Current or Recent Research Projects

The Implicit Weight Bias in Diverse Samples Study

We seek to examine implicit attitudes toward weight among a racially/ethnically diverse group of women to answer the following questions: (1) Are there racial/ethnic differences in implicit bias favoring thin images? Does this depend on the race/ethnicity of the prime? (2) Among women of color, does strong ethnic identity reduce implicit bias favoring thinness? (3) How do implicit attitudes relate to explicit attitudes about weight/size, body image, and disordered eating across racially/ethnically diverse women? We will be recruiting young women from the following racial/ethnic groups for participation: Black/African American, Asian/Asian American, Latina, and non-Latina White.

The Road to Recovery from Eating Disorders (RRED) Study

The RRED Study is a NIMH-funded study aimed at defining recovery from eating disorders and examining change and stability across time in a range of factors. We seek to answer questions such as:  What can recovery look like? What do different stages along the path from an eating disorder look like? What is associated with moving down the road to recovery from an eating disorder?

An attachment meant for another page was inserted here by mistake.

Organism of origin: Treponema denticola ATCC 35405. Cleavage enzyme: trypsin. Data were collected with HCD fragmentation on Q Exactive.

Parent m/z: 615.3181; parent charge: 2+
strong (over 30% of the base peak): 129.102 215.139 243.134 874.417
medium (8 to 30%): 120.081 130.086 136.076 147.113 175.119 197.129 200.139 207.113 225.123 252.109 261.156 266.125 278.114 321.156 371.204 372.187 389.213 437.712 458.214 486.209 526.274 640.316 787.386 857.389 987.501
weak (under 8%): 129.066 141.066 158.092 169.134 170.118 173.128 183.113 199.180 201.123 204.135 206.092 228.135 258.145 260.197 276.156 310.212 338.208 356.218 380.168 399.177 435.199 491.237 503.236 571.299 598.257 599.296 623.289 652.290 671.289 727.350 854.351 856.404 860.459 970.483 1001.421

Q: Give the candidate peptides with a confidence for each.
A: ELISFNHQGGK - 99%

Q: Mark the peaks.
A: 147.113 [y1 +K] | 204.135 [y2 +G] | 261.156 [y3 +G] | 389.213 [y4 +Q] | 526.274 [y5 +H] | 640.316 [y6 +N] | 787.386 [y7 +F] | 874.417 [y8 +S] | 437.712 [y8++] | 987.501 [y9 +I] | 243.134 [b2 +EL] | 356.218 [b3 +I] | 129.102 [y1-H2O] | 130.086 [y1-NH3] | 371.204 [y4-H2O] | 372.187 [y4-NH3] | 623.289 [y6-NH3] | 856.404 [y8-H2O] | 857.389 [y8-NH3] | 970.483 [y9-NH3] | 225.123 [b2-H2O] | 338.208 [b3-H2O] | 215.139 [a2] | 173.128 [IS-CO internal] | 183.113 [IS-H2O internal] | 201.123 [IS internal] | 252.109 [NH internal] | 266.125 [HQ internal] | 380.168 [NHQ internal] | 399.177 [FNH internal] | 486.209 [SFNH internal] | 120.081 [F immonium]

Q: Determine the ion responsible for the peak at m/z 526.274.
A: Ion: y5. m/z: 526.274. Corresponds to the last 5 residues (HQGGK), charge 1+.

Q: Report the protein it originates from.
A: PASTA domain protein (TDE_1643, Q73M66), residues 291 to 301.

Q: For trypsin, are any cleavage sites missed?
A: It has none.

The Generations Study

The Generations Study aims to identify shared and unique correlates of body dissatisfaction and disordered eating among three generations of women: young adult women, their mothers, and their maternal grandmothers. We will also be examining moderators that may exacerbate or buffer the effects of body dissatisfaction on disordered eating.

Ale’s Dissertation

Ale’s dissertation will evaluate general and sport-specific risk factors related to eating disorders among female athletes who participate in aesthetic sports by using two research methodologies: a cross-sectional survey (Study 1) and an experimental paradigm (Study 2). Study 1 will investigate appearance pressures, social media use, appearance comparison, and athletic identity, and their correlations with eating disorder symptoms and negative affect. Study 2 will investigate the influence of social media on body dissatisfaction and negative affect. We will also explore potential moderators of these relationships.